The sun hovered low over the desert, yielding to emerging star cascades. The Southern Cross, exotic- not visible at home, and easy to find, always anchored the night for me in that faraway place. We huddled on a blanket, humbled by the enormity of blazing galaxies unfolding without artificial light interference. Evening air brushed cool against our skin as dry sand yielded the day’s heat to darkened sky. Although we hushed in awe, rustling twigs and bird calls reminded us that we were not alone in the vast expanse. When night settled deep, my Dad lit his lantern. We relaxed in its cozy glow for a few moments, until we noticed an army of creepy crawly creatures marching towards its halo, including a very large gnarly spider. We laughed nervously and quickly ducked inside our zippered-shut-tent haven.
We reveled in the twilight hours of Outback Australia, when sultry days wilted into cooler nights. My brother, my Dad, and I especially savored cruising the rush of evening air currents on our bikes. Many a night after Dad got off work, we’d furiously pedal the outer brink of Alice Springs, carefree laughter tossed into the dark.
I remember one dusky evening. My Dad and I hiked a craggy trail to a bluff-top overlooking town. Waning light caressed a harsh landscape of sharply cut rocks and spindly plants. We melted into the peaceful silence of simply being together. Then, haunting melodies of Aborigines wafted over the desert, transporting us out of time and place to something more ancient and elemental. We lingered still as statues, listening, as shadows merged into night.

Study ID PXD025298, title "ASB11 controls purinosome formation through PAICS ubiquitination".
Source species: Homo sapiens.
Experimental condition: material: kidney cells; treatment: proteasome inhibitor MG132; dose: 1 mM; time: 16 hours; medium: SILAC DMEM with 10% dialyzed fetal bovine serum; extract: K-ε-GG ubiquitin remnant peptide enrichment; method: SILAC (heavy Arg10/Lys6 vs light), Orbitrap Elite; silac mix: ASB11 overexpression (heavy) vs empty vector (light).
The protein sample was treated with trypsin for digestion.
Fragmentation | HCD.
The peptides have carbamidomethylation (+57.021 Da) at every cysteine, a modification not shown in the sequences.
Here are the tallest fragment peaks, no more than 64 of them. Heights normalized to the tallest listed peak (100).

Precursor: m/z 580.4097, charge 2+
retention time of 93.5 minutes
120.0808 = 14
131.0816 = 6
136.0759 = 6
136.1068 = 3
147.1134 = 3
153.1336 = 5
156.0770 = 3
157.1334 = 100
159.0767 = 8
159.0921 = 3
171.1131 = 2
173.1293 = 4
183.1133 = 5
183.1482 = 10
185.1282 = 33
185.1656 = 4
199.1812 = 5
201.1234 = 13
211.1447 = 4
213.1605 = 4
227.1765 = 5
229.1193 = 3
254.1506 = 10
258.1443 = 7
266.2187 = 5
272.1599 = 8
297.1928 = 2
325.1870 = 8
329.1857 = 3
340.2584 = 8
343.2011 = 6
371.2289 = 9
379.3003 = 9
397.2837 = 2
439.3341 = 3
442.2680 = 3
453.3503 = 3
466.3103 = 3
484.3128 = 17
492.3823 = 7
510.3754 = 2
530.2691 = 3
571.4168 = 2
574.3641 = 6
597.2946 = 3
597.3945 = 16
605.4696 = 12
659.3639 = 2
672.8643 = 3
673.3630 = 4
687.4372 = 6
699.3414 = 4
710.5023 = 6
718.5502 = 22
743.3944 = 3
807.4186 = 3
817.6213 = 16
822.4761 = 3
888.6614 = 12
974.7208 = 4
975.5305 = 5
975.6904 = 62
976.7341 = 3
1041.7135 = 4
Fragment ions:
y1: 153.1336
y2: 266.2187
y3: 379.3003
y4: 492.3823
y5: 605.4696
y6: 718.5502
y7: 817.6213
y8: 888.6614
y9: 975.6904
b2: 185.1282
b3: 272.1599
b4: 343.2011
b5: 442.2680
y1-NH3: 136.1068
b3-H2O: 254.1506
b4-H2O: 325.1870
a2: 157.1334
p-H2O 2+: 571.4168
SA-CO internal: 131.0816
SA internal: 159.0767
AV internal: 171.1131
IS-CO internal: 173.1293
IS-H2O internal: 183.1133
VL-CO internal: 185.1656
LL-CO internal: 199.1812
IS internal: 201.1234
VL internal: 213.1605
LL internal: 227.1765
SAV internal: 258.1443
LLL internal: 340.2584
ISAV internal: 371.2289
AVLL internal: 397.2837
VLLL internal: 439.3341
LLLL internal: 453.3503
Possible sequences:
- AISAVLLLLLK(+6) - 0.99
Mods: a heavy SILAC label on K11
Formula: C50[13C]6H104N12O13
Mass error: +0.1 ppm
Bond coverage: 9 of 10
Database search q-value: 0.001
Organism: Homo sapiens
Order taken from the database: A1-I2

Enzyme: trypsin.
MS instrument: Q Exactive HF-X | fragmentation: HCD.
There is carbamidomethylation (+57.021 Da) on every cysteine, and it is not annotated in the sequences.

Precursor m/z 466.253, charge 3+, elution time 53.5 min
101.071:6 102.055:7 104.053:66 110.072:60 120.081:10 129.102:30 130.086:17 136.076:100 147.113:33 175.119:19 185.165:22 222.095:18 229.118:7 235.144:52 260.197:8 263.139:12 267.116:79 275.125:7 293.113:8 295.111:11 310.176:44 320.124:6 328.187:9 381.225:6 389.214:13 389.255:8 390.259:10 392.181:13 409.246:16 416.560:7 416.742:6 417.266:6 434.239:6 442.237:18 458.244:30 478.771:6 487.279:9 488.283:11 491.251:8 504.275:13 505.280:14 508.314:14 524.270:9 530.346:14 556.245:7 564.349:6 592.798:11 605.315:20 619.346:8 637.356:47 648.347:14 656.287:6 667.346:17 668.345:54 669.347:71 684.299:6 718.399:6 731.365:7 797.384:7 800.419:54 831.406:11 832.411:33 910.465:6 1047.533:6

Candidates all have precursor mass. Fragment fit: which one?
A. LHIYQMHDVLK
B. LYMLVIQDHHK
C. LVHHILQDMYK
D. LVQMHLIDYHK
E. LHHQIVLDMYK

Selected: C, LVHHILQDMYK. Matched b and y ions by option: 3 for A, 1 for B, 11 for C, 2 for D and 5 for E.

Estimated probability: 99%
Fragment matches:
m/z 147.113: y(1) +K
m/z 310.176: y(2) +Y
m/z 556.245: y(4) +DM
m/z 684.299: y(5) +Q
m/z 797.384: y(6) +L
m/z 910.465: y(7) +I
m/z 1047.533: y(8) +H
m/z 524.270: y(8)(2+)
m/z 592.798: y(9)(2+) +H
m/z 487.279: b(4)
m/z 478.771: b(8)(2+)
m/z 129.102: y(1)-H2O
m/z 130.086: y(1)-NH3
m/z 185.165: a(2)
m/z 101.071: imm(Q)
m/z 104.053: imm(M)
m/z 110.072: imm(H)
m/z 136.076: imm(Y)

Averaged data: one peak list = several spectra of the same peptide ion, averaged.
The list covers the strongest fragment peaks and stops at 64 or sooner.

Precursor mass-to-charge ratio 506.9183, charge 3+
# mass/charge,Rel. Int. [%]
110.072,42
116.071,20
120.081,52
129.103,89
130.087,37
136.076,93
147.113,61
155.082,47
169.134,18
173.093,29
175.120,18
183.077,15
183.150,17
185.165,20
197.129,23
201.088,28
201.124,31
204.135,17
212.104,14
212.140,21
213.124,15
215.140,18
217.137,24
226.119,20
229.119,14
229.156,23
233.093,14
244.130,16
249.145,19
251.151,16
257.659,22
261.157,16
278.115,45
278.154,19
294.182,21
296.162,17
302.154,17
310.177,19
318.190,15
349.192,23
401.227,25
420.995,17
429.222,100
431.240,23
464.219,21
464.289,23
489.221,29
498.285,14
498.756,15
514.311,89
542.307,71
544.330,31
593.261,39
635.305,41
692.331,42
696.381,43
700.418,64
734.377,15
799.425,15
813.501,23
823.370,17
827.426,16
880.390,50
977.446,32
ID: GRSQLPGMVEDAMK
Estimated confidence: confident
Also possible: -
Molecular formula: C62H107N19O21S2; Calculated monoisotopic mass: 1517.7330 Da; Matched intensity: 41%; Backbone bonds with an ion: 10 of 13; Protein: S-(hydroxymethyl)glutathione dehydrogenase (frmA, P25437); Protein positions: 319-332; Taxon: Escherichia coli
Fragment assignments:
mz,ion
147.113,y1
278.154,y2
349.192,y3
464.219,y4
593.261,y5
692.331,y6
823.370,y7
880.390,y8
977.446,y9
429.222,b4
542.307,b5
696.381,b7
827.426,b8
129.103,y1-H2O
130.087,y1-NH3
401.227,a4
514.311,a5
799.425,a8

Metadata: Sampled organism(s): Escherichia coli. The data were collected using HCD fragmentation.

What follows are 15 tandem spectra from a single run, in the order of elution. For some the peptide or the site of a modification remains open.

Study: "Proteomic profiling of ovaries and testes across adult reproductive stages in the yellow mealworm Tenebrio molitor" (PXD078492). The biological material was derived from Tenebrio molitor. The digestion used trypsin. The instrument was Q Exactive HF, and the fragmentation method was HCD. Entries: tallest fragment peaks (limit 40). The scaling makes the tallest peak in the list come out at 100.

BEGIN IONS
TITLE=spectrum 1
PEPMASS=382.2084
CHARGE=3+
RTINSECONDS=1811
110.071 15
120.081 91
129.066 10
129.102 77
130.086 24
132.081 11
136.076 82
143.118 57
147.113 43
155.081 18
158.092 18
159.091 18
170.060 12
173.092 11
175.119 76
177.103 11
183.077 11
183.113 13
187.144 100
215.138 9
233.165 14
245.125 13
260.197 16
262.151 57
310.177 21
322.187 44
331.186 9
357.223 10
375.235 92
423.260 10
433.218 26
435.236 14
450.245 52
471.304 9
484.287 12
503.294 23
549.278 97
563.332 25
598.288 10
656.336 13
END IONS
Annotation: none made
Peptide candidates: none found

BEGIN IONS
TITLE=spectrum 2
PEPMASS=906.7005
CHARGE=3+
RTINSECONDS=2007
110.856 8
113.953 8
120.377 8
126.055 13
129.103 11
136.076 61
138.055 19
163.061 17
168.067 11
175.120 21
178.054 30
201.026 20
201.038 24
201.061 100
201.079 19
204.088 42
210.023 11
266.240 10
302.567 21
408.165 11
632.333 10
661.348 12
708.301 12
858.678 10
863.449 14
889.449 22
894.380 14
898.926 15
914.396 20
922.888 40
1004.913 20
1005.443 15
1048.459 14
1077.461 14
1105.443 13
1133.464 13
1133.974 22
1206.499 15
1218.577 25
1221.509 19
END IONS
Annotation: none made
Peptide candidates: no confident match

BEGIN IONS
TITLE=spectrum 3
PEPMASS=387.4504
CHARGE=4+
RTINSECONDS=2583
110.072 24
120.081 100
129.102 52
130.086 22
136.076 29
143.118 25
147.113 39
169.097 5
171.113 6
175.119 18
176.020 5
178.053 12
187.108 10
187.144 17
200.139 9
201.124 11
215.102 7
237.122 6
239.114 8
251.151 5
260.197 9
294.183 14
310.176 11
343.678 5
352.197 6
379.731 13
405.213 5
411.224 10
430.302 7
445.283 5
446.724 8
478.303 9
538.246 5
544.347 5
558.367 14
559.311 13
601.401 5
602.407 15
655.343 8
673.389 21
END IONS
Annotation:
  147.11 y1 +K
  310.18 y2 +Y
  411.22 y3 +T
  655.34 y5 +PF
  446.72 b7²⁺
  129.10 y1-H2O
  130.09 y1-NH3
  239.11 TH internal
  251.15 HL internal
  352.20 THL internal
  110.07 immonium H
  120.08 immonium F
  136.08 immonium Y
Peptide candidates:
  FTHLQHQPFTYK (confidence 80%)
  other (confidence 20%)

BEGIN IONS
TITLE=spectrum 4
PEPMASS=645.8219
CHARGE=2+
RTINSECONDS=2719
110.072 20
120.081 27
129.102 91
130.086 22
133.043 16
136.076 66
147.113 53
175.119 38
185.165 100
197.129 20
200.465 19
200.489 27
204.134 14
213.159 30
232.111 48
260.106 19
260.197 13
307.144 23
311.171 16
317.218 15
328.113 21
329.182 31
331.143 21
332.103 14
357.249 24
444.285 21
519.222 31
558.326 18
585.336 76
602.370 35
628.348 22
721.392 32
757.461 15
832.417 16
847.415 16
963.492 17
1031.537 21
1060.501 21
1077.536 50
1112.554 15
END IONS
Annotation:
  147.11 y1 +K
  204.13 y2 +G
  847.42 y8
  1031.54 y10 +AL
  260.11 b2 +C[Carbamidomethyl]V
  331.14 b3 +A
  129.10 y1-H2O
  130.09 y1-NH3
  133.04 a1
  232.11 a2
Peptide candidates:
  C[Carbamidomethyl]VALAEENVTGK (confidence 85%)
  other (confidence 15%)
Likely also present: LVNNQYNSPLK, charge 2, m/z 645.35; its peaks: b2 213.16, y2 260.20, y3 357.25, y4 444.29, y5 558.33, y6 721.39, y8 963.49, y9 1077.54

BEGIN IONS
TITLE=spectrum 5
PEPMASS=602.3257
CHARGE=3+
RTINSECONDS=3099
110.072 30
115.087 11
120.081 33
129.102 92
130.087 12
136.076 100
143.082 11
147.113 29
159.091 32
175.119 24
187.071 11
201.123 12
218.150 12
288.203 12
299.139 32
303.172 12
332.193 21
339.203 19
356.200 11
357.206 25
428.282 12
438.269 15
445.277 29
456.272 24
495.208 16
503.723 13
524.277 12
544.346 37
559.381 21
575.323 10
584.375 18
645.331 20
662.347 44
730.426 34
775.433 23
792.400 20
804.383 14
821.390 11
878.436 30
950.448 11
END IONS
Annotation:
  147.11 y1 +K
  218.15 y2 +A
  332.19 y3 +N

The transition between day and night is still a siren call, luring me into mystery. Whether in the distant desert of Australia or sitting in my Colorado garden patio, the sinking sun ignites my longing to glimpse the unseen. It is also a space inhabited by memories of my Dad. Perhaps because he was the muse who first inspired me to dance in the fissure between what is visible… and what could be.